Millions of kangaroos starving in drought sees western Qld harvest halted
Last week, the ABC obtained an email from the Queensland Department of Environment and Science (DES) announcing it would stop the harvesting of eastern grey kangaroos in an area between Richmond to Hughenden, south to the border, and across to Cunnamulla.
There would also be no shooting of common wallaroos for the central-southern zone.
Populations of eastern grey kangaroos have fallen below the trigger point of 983,316 and wallaroo populations have declined below 126,483 in the areas concerned.
"It's such a tough time and that's the bit that's disappointing to us," said Michael Guerin, the CEO of peak rural lobby group Agforce.
He criticised the 'blanket approach' by the Queensland Government and said kangaroo culling provided jobs to regional towns struggling with drought, a downturn in local economies, and decreasing populations.
"While across Queensland the numbers might say one thing, in certain patches kangaroo populations are still very strong," Mr Guerin said.
In a statement, Queensland's Environment Department said in instances where animals cause, or may cause, damage or loss, or represents a threat to human health or wellbeing, applications can be made for a Damage Mitigation Permit.
But Mr Guerin described the approach as "fundamentally wrong".
"Fill out another other set of forms if you feel like you have exemption," he said.
"That's not good enough.
"We have a number of unique regions with unique challenges, yet we have one rule placed across all of Queensland."
While commercial harvesting for 2020 has been stopped, the DES says landholders can still apply for Damage Mitigation Permits (DMPs) if they can demonstrate economic loss or impacts on human health and safety from wildlife.
DMPs are issued on a case by case basis, and the limit on kangaroos taken through these permits is capped at a maximum of two per cent of the Queensland kangaroo population.
Huge animal welfare issue
Australian National University Professor George Wilson has been researching and advising governments on kangaroo management for nearly 50 years.
He said millions of animals were starving across drought-affected regions of Australia.
"Numbers just go up, up, up, they get very high. Then when the droughts come they crash. And then we have a huge animal welfare issue at the same time," Dr Wilson said.
He said national estimates put the population of kangaroos at around 40 to 50 million — an increase in numbers aided by the growth of the sheep and cattle industries.
"All we can say with certainty is that everything that was done to the pastoral areas of Australia to improve capacity to carry sheep and cattle has also benefited the kangaroos," Dr Wilson said.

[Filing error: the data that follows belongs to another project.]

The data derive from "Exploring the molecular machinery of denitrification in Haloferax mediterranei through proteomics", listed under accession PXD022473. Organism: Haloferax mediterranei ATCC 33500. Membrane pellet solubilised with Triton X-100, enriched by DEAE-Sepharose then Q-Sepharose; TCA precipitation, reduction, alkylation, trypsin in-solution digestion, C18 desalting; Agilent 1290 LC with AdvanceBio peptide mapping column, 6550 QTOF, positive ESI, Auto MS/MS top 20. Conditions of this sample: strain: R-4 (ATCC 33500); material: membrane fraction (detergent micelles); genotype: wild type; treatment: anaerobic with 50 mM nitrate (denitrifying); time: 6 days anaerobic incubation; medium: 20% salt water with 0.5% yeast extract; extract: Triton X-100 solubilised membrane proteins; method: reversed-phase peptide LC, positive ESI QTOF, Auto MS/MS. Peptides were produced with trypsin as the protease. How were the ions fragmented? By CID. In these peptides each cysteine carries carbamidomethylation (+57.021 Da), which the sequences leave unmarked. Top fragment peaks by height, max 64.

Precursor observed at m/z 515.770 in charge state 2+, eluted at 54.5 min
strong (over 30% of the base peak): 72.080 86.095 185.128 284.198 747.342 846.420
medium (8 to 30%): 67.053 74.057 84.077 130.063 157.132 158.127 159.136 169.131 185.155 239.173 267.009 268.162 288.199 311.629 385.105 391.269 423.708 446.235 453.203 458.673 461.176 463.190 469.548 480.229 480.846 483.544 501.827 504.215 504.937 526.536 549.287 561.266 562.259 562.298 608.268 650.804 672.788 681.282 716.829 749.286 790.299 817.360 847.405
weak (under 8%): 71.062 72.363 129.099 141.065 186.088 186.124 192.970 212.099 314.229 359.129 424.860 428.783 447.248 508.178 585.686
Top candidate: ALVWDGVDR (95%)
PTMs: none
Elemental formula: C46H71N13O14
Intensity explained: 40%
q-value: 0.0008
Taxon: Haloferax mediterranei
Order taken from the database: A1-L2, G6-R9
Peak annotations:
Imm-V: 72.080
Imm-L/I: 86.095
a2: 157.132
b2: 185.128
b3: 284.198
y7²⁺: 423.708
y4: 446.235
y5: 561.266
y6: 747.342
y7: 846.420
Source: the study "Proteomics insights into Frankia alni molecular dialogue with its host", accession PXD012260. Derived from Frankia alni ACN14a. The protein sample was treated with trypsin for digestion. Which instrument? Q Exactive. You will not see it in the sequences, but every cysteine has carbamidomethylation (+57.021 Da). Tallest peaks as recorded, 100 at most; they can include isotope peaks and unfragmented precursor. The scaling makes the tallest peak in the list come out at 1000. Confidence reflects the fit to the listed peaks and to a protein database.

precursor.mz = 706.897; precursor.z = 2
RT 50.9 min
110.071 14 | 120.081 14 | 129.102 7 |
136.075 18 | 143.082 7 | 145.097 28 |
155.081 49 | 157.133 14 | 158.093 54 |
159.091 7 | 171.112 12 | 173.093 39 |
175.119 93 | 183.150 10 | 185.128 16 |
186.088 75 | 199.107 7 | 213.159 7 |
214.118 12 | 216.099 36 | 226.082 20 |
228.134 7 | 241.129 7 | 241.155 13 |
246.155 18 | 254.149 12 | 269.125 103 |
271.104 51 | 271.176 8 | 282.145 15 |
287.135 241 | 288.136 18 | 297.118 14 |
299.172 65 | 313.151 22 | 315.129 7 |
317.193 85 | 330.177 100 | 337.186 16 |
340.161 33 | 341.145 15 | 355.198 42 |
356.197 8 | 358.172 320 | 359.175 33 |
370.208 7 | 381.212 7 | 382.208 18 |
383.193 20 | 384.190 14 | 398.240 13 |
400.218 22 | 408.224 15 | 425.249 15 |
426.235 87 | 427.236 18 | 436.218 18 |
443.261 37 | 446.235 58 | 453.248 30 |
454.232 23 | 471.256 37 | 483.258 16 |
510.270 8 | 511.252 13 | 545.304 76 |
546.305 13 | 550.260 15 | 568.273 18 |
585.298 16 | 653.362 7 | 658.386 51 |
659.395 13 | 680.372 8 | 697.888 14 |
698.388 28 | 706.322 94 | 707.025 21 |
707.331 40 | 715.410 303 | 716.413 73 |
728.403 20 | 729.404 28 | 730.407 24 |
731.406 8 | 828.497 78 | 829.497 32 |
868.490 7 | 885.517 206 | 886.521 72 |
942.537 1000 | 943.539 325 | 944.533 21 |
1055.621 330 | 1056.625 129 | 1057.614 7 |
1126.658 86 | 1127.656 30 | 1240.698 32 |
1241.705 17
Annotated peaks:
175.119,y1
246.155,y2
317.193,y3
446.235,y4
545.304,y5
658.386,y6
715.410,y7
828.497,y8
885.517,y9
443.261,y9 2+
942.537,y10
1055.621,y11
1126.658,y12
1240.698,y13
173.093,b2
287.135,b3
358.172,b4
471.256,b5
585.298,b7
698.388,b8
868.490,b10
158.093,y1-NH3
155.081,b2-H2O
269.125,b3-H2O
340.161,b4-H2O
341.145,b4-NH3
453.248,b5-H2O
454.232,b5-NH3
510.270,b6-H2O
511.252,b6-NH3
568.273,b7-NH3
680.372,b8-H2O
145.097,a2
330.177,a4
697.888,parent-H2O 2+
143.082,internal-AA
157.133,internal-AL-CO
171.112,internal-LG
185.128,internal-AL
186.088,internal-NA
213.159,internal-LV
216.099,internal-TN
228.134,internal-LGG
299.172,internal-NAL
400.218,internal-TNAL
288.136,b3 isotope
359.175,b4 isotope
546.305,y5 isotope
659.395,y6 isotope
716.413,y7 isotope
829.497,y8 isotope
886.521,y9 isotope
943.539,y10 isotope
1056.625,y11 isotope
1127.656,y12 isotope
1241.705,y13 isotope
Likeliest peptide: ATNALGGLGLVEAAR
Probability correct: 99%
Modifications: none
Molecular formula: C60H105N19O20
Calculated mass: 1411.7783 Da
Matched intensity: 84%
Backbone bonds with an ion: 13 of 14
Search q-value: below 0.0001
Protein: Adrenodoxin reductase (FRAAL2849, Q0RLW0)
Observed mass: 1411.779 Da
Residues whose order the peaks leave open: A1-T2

"We've encouraged grass by clearing, we've increased the amount of water, and we've removed the predators."
He said it was important to note that while drought was causing a collapse in kangaroo numbers, it had come off a high population.
"We're not taking it seriously, we're not planning to prevent it happening again, not even being told about it," Dr Wilson said.
Cancelling quotas will cripple towns
In western Queensland, a number of kangaroo shooters have told the ABC the move to cancel quotas for 2020 would cripple towns already struggling with drought and declining populations.
Others say that the move will encourage unregulated slaughter within many of the wild dog exclusion fences across the area.
"It's not the drought that is affecting the numbers of grey roos and wallaroos, it's not even the accredited wildlife harvesters that are having a major impact. It is the fences," one kangaroo shooter told the ABC.
The kangaroo shooters, who said they risk losing access to properties by speaking out, blamed mass culling of kangaroos inside cluster fences for the decline in numbers.
"All these fences going up and the inhumane culling of roos — there's a lot happening here and it's destroying the industry," another said.
"Now these bastards are starting to make out its the drought. The point is that if the fences were not up, the roos would move out of the area in search of pick," a third source said.
AgForce countered the claims.
"Exclusion fencing is as a very important part of good environmental biodiversity and economic outcomes across Queensland," Mr Guerin said.
A sustainable, high value product
Dr Wilson said managing Australia's kangaroo population was complex and required careful consideration by state leaders.
"The management of kangaroos gets pushed backwards and forwards between the environment side and the agricultural side," Dr Wilson said.
He advocated for changes which saw kangaroos that already grazed alongside sheep and cattle to be managed accordingly.
"It's just crazy not to integrate the management of kangaroos with these other requirements that we have put upon graziers," Dr Wilson said.
Australia's kangaroo industry has waned since Russia banned imports in 2014 after concerns about E. coli bacteria contamination.
Dr Wilson wants to see greater efforts to establish a market for what he says is an environmentally sustainable, high value product.
"We're not spending the money on research and development on kangaroos to increase their value, to what it really should be," he said.
"It's terrific meat. The skins have got the highest strength for weight of any. And they produce very little methane."